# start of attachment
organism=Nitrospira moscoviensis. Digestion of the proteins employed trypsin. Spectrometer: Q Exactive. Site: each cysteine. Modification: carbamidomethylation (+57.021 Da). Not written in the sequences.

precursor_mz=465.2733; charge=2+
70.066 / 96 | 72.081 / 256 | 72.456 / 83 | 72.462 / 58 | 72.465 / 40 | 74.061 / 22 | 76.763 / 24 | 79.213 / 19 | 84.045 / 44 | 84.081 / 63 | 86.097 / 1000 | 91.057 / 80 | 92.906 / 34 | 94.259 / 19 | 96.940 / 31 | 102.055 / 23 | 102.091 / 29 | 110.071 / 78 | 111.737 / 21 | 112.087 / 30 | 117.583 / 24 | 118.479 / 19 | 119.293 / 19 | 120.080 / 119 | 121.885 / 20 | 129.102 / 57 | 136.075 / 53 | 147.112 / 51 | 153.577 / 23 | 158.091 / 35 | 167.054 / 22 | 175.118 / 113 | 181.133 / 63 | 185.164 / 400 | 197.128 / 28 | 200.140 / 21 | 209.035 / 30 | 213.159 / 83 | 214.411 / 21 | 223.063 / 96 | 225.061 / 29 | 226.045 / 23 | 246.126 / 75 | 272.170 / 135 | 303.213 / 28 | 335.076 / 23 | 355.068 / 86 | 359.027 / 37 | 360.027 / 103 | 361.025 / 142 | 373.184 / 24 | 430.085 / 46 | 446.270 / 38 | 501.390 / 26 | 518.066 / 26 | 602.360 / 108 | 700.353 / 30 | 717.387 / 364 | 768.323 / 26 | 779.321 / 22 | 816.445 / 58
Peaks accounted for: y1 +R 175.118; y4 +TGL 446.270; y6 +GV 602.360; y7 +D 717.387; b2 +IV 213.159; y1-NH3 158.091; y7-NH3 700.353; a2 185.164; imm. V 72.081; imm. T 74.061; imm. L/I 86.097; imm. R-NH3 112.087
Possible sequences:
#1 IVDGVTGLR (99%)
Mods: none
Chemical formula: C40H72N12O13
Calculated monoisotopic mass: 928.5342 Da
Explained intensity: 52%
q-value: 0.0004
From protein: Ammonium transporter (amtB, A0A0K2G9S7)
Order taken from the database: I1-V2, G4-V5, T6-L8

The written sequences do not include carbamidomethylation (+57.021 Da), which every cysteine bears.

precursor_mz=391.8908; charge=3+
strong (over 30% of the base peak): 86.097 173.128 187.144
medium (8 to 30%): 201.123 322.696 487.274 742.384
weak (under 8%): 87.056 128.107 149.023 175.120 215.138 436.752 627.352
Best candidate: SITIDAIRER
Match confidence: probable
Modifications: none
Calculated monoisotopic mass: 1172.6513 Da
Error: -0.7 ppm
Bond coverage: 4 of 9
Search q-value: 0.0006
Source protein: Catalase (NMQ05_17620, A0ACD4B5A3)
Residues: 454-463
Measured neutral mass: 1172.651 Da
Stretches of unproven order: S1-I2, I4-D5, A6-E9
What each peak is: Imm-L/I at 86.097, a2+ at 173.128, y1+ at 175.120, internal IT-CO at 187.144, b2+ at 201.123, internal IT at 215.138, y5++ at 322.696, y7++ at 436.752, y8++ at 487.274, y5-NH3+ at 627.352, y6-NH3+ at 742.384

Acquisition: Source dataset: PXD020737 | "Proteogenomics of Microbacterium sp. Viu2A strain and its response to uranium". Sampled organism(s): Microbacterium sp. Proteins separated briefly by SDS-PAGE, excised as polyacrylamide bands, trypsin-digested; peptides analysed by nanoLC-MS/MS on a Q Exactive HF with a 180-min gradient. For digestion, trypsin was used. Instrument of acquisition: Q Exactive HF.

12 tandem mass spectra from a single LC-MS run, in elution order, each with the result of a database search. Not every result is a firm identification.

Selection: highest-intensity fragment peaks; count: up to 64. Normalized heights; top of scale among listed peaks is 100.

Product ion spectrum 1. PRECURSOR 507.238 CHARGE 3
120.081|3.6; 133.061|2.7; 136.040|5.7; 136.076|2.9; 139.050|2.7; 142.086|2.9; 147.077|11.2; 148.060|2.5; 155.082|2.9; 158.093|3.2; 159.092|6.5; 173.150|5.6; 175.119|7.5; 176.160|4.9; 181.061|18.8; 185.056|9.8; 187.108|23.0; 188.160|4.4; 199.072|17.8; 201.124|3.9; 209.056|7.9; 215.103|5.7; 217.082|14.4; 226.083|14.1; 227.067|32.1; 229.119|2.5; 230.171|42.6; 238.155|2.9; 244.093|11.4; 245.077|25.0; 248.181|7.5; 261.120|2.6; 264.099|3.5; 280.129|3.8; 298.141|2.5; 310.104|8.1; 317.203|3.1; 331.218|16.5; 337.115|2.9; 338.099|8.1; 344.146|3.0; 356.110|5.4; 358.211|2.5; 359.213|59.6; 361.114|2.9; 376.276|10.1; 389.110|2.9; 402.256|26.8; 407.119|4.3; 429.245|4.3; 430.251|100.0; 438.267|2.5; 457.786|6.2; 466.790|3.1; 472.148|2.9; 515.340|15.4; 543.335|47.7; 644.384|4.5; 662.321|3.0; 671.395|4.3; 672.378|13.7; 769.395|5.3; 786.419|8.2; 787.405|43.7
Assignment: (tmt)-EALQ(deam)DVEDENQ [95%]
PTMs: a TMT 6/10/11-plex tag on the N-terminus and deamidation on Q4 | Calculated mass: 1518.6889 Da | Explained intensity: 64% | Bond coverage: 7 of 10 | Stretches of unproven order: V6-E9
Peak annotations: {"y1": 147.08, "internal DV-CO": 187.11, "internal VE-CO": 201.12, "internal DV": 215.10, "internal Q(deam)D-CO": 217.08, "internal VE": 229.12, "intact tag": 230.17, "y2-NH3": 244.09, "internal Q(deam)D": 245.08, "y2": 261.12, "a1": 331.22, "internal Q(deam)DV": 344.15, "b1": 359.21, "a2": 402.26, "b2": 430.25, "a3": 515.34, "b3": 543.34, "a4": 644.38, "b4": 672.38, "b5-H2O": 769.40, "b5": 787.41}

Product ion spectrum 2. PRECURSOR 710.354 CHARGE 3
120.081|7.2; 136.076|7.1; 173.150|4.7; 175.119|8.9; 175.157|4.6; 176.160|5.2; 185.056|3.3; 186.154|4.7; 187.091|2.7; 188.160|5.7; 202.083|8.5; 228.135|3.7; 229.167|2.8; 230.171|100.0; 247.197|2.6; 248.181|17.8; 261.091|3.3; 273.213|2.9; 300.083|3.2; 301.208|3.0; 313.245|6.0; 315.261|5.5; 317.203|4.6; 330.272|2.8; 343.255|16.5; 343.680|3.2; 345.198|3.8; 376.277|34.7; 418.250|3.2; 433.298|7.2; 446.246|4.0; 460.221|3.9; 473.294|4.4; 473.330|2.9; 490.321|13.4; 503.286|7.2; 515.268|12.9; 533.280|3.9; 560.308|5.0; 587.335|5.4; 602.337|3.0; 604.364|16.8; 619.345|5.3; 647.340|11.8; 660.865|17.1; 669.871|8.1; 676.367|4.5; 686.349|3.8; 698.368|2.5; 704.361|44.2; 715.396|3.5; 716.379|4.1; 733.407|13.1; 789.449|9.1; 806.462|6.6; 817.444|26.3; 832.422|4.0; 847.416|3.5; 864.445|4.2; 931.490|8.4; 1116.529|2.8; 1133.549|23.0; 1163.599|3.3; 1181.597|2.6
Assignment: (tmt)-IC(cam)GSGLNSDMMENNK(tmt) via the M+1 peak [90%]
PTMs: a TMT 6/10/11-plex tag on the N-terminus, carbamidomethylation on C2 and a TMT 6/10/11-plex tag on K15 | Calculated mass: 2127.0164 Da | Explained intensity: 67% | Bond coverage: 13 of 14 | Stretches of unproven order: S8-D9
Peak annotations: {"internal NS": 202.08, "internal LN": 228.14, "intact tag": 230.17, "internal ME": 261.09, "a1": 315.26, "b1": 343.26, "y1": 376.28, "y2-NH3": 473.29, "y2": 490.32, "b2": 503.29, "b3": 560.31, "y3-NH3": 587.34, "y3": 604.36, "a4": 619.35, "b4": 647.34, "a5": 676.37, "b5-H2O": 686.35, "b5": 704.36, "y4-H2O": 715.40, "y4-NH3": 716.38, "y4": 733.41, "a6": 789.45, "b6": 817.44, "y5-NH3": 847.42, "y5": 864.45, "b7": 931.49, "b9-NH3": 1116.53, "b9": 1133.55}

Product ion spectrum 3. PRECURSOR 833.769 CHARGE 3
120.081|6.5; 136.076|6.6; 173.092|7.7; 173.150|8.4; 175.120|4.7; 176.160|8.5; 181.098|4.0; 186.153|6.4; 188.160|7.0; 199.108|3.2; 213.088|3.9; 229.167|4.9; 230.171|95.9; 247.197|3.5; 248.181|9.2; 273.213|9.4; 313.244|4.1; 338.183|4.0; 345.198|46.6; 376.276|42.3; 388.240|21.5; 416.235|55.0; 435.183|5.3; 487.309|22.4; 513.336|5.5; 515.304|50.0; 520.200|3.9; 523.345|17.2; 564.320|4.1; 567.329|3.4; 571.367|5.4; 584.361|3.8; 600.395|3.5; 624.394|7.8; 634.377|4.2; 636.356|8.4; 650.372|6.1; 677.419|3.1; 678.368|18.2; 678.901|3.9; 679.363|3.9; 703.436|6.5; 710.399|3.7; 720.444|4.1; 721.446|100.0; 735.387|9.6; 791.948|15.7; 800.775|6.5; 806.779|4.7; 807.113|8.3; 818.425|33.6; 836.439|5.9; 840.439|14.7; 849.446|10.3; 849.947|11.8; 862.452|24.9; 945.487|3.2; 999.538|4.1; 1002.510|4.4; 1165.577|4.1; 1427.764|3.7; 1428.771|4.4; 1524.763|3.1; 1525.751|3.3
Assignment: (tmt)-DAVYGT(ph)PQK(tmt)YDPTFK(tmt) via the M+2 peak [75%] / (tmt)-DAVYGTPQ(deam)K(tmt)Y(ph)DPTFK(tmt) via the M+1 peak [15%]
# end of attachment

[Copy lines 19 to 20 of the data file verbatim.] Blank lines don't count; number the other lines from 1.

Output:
Best candidate: SITIDAIRER
Match confidence: probable